How Free Content and Paid Research Are Building One Publisher’s Event Business

Share |

Traditional publishing was likened to a three-legged stool: editorial, audience and advertising all fed into and off each other. Today a new (potentially higher margin) trifecta is starting to emerge with events, media and market intelligence driving customers across a publisher’s portfolio.

Boston-based Greentech Media serves the green energy space and its research and subscription services account for almost two-thirds of its overall revenue. Events are a growing part of Greentech’s business and benefiting from the exposure generated by its free content products and the deep dive of its paid market intelligence business.

“It’s hard to say that because people went to a conference, we were able to sign up X subscribers, but it does work that way, each business feeds another,” said Greentech CEO Scott Clavenna, who spoke at the recent SIPA-Connectiv summit New Secrets of Successful Events. “As a line item, our marketing budget is small, just half a percent of our revenue. But our media business is our marketing vehicle, generating 370,000 uniques and 1 million page views per month.”

Step 1: Drive Interest and Audience with Content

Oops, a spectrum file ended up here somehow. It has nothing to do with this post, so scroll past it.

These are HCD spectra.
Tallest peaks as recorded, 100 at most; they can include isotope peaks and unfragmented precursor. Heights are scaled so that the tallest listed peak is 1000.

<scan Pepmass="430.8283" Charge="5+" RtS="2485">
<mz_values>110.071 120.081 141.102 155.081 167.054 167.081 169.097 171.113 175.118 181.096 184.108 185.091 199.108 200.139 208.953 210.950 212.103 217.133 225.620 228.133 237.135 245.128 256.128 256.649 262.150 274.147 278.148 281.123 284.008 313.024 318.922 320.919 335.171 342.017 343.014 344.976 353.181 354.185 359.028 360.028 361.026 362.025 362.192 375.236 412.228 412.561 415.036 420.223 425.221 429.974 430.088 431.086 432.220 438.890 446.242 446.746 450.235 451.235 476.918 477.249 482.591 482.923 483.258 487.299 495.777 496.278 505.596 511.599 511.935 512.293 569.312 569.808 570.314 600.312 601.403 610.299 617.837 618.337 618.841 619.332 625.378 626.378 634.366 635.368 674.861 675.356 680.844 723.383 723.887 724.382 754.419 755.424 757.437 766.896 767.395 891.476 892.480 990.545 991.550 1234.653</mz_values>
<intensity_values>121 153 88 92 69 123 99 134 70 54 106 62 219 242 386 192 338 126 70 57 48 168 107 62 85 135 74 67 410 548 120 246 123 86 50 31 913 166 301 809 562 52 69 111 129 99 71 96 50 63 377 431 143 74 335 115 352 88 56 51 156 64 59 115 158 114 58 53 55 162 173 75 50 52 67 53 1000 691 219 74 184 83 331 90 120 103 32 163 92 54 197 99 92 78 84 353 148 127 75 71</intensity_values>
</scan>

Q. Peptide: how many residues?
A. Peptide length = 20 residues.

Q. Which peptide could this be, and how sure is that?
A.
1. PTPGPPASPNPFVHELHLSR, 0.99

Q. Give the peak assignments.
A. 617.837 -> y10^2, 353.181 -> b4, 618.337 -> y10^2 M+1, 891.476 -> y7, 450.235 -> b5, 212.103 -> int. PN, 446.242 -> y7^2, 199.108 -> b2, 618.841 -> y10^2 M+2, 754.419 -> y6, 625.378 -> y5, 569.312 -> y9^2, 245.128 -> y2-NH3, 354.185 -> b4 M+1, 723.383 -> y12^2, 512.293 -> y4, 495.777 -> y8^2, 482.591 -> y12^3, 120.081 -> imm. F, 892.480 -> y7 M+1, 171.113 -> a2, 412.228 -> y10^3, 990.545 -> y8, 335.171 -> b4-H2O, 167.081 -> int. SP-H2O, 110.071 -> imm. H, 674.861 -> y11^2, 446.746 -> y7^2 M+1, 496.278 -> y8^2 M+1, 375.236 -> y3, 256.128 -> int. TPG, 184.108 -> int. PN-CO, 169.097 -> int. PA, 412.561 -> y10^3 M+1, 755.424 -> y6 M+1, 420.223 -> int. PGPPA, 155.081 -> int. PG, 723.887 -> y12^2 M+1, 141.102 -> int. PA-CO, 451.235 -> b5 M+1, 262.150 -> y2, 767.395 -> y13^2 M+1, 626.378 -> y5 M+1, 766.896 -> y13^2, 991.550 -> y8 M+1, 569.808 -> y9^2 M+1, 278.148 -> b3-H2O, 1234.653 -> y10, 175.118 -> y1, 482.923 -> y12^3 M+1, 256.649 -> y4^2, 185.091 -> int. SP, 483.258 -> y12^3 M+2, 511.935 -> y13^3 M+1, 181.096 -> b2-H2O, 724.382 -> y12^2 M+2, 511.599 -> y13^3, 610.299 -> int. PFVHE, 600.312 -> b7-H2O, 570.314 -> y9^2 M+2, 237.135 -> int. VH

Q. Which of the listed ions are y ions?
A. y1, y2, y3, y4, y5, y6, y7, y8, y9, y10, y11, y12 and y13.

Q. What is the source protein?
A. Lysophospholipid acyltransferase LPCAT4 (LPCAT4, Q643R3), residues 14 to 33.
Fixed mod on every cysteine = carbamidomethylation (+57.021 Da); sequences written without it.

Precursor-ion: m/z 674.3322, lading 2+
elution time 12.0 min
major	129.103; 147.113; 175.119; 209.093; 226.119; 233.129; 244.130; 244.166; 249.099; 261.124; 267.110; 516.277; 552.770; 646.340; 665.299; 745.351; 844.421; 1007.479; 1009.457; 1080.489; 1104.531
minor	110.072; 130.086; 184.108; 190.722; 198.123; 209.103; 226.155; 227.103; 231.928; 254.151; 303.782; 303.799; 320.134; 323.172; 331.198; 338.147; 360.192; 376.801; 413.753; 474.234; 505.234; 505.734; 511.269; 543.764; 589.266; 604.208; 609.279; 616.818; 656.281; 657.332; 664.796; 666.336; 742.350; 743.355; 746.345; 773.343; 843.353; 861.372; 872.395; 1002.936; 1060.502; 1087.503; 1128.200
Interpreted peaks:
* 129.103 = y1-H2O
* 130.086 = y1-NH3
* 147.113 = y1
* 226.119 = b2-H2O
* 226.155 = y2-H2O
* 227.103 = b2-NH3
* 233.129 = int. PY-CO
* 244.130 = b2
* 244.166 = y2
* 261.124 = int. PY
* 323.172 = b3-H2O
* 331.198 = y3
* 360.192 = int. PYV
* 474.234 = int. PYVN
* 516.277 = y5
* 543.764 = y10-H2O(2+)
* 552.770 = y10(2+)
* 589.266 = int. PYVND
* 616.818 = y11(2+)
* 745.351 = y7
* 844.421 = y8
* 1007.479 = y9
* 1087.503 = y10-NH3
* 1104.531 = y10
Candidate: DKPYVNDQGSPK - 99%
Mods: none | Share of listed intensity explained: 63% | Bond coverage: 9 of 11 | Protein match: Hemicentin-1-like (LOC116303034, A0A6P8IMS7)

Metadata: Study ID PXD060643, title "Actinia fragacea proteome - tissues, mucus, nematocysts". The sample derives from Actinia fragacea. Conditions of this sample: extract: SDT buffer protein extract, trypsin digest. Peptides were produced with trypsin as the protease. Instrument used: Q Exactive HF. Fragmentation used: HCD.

The Solar Summit was Greentech’s first conference and has grown from 115 attendees to 700 over the last decade. To launch event, Greentech created a new content section on its website serving the topic of solar energy which enabled it to build an initial prospect list of 20,000 names.

Step 2: Sink Your Hooks in with Unique Data and Analysis

Greentech then launched a quarterly data series which prompted a major trade association in the solar energy space to tap the publisher as its official partner. Greentech’s market analysts published market research reports that served as content fodder, while the market analysts themselves served as speakers and moderators at the event.    

 Step 3: Gather the Community (and Collect the Money)

In its first year, Greentech invested $200,000 in the Solar Summit and generated $1.3 million in total revenue. Today, its five conferences average $250,000 to $350,000 in sponsorships and $500,000 in total revenue with good gross margins.

 “A lot of new customers use events to kick the tires and try us out and it can become a good annual bundle,” said Clavenna. “When Greentech is successful, this is how it comes together.”

Matt Matt Kinsman is vice president of content + programming at Connectiv, the only association focused on the integrated b-to-b model—including publications, events, digital media, marketing services and business information. Prior to joining Connectiv's predecessor American Business Media in 2011, Kinsman was executive editor of Folio:, the leading information provider for the magazine industry.